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steven reed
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This is really great advice and much appreciated... Do very many people tend to book at the show or is in all in the follow up... Just wondering if I need to have an ipad or computer set up to book jobs live...

Oh and I should have mentioned this is a full 3-day show...and people pay to come...

thanks again for the info.
 

Joseph Rogers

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Dec 9, 2010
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If you can book live, all to the good. We just took down info, gave the gift cert, and followed up over the next week with someone going out to the customer's home, looking at what needed to be done, and pricing it. If they were interested, we booked it.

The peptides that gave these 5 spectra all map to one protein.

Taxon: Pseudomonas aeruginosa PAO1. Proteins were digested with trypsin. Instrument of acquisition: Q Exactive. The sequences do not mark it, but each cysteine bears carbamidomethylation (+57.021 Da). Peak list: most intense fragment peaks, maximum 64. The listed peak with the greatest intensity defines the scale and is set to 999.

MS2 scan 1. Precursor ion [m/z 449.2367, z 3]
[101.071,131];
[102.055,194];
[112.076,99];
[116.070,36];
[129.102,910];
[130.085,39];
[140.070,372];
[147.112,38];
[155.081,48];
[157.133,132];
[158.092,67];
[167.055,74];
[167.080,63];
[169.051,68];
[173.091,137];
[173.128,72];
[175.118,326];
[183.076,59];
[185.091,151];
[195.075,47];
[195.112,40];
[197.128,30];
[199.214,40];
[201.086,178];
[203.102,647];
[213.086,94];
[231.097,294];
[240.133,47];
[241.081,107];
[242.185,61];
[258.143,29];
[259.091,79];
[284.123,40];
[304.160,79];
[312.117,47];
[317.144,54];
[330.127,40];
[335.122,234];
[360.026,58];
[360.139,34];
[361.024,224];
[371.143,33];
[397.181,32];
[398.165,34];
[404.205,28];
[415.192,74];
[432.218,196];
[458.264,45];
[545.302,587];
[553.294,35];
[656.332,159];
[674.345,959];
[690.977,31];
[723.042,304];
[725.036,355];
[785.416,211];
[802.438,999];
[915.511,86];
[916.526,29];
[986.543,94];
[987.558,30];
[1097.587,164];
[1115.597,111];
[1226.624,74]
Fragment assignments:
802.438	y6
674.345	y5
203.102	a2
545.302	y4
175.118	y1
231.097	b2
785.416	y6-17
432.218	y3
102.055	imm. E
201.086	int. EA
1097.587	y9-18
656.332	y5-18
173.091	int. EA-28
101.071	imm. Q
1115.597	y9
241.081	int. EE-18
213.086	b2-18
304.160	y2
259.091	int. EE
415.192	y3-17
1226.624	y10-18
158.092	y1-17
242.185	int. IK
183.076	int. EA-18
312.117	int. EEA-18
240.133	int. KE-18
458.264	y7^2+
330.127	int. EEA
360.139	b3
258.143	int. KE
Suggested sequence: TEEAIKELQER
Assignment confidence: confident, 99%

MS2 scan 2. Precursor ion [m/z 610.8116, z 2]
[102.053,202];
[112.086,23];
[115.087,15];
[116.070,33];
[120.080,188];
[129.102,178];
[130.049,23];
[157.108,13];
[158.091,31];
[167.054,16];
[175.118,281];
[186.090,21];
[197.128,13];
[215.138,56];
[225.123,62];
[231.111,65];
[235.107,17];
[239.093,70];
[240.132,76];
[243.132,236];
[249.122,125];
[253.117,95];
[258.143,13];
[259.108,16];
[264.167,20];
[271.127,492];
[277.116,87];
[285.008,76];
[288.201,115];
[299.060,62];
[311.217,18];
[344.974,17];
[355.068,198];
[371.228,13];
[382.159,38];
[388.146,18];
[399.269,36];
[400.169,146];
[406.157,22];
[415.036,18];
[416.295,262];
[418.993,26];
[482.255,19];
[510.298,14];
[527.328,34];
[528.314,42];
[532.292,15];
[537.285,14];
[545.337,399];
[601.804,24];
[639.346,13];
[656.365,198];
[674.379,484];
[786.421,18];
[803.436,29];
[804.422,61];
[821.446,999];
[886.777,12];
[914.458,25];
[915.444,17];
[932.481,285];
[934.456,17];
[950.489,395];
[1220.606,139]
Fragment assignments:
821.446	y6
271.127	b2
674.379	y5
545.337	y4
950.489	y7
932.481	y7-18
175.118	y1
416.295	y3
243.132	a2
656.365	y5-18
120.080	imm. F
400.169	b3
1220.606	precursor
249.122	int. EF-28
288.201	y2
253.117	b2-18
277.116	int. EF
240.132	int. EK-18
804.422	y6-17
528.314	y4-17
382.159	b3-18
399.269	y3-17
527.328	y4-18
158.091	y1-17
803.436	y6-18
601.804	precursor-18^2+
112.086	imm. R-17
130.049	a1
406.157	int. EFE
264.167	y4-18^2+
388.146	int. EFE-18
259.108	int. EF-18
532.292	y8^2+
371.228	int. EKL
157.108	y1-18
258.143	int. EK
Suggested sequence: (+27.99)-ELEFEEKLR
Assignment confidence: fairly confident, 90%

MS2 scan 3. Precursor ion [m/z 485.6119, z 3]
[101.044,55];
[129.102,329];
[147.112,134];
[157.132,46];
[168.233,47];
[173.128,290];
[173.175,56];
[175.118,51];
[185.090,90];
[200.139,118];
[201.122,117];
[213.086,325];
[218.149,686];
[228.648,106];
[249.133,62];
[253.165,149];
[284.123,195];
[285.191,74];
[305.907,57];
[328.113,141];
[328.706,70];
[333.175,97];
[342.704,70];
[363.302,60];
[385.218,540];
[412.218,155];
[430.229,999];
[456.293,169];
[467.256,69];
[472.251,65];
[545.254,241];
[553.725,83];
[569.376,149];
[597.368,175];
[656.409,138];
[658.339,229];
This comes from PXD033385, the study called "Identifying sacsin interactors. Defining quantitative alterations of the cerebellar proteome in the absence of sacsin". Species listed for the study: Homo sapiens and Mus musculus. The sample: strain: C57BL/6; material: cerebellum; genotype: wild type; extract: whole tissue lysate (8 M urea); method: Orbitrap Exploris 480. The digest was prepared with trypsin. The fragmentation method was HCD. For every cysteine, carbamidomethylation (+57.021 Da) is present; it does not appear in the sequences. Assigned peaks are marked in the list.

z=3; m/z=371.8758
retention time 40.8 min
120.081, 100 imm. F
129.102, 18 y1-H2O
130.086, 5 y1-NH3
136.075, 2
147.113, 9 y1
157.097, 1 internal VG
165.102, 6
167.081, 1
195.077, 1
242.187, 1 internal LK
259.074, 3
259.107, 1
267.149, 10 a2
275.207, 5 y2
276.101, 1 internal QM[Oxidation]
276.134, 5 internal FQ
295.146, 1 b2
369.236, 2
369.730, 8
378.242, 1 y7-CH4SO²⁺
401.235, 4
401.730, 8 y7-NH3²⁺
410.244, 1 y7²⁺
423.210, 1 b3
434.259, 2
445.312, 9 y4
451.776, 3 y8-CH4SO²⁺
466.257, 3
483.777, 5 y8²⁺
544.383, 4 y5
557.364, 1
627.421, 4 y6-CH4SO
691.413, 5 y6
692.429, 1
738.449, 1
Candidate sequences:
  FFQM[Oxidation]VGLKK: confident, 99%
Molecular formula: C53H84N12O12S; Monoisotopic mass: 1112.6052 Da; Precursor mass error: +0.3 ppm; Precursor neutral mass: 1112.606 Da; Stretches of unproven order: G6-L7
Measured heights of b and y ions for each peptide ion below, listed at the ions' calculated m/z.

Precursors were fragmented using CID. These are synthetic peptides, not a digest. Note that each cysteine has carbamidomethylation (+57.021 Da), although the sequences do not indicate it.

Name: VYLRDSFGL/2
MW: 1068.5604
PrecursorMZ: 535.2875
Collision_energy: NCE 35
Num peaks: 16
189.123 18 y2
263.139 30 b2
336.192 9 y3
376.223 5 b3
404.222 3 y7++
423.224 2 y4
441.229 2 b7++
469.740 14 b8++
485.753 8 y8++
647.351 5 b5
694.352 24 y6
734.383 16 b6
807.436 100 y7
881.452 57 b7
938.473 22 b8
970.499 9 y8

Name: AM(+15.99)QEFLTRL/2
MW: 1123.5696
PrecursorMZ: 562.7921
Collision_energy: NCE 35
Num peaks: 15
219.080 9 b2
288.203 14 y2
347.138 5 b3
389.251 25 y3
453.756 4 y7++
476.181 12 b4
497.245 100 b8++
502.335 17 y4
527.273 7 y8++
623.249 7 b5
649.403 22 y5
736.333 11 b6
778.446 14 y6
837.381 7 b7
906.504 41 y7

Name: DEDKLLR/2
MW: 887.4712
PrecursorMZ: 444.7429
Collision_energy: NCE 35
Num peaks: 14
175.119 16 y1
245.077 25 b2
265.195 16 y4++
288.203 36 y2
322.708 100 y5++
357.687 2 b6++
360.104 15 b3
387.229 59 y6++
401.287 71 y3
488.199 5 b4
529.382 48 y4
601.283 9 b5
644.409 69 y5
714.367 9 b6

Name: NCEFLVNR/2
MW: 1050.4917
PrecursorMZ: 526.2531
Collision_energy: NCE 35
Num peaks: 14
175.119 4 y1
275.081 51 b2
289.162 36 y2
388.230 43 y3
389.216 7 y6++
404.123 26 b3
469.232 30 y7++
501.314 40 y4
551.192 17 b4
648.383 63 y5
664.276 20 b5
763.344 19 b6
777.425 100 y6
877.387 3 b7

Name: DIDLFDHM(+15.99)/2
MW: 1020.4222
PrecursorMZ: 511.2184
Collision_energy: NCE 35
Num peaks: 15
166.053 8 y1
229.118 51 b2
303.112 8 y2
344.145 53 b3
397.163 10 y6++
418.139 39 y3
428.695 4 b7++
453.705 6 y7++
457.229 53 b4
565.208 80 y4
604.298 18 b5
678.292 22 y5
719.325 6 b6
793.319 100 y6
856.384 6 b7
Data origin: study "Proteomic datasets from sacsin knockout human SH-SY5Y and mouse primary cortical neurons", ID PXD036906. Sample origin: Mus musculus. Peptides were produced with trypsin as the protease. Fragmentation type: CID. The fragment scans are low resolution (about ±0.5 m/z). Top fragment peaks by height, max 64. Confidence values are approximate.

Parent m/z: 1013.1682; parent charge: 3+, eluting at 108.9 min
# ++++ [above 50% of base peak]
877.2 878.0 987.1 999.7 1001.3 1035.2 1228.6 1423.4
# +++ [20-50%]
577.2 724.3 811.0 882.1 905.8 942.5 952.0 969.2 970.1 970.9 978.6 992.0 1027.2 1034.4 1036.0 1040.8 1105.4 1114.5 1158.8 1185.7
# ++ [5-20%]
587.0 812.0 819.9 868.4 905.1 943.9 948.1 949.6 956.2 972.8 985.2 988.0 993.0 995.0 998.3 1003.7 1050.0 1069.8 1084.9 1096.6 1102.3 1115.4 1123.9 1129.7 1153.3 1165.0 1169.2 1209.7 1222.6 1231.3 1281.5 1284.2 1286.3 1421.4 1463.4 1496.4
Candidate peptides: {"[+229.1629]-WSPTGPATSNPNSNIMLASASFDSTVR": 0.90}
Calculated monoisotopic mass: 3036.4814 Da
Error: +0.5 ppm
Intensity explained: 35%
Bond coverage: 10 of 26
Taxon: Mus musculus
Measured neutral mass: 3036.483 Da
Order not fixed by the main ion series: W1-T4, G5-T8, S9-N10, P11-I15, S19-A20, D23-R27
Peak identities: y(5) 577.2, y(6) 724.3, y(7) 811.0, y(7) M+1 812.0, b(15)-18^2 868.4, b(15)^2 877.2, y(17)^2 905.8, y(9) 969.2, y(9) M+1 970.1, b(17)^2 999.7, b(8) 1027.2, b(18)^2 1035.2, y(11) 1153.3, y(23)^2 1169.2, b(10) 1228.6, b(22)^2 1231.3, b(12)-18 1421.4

Tron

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It's a great place to collect a ton of potential clients names, numbers and most importantly emails. Emails to me are key, it's the most cost efficient way to market to them. Use a drawing for a free service, make the email mandatory for the drawing to be valid. And then give them a coupon on the back of your business card and a pen when they're done. People keep pens and may use the coupon. All the crap flyers and junk gets thrown away.
 

groutguy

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Our local radio station does a scavenger hunt at the show, the people have to find the participating vendors and get a stamp. I did this one year, it was fun and a good way to get the people engaged in a conversation. All the vendors involved donated for the drawings, the station did a great job hyping it up.
 

Steven88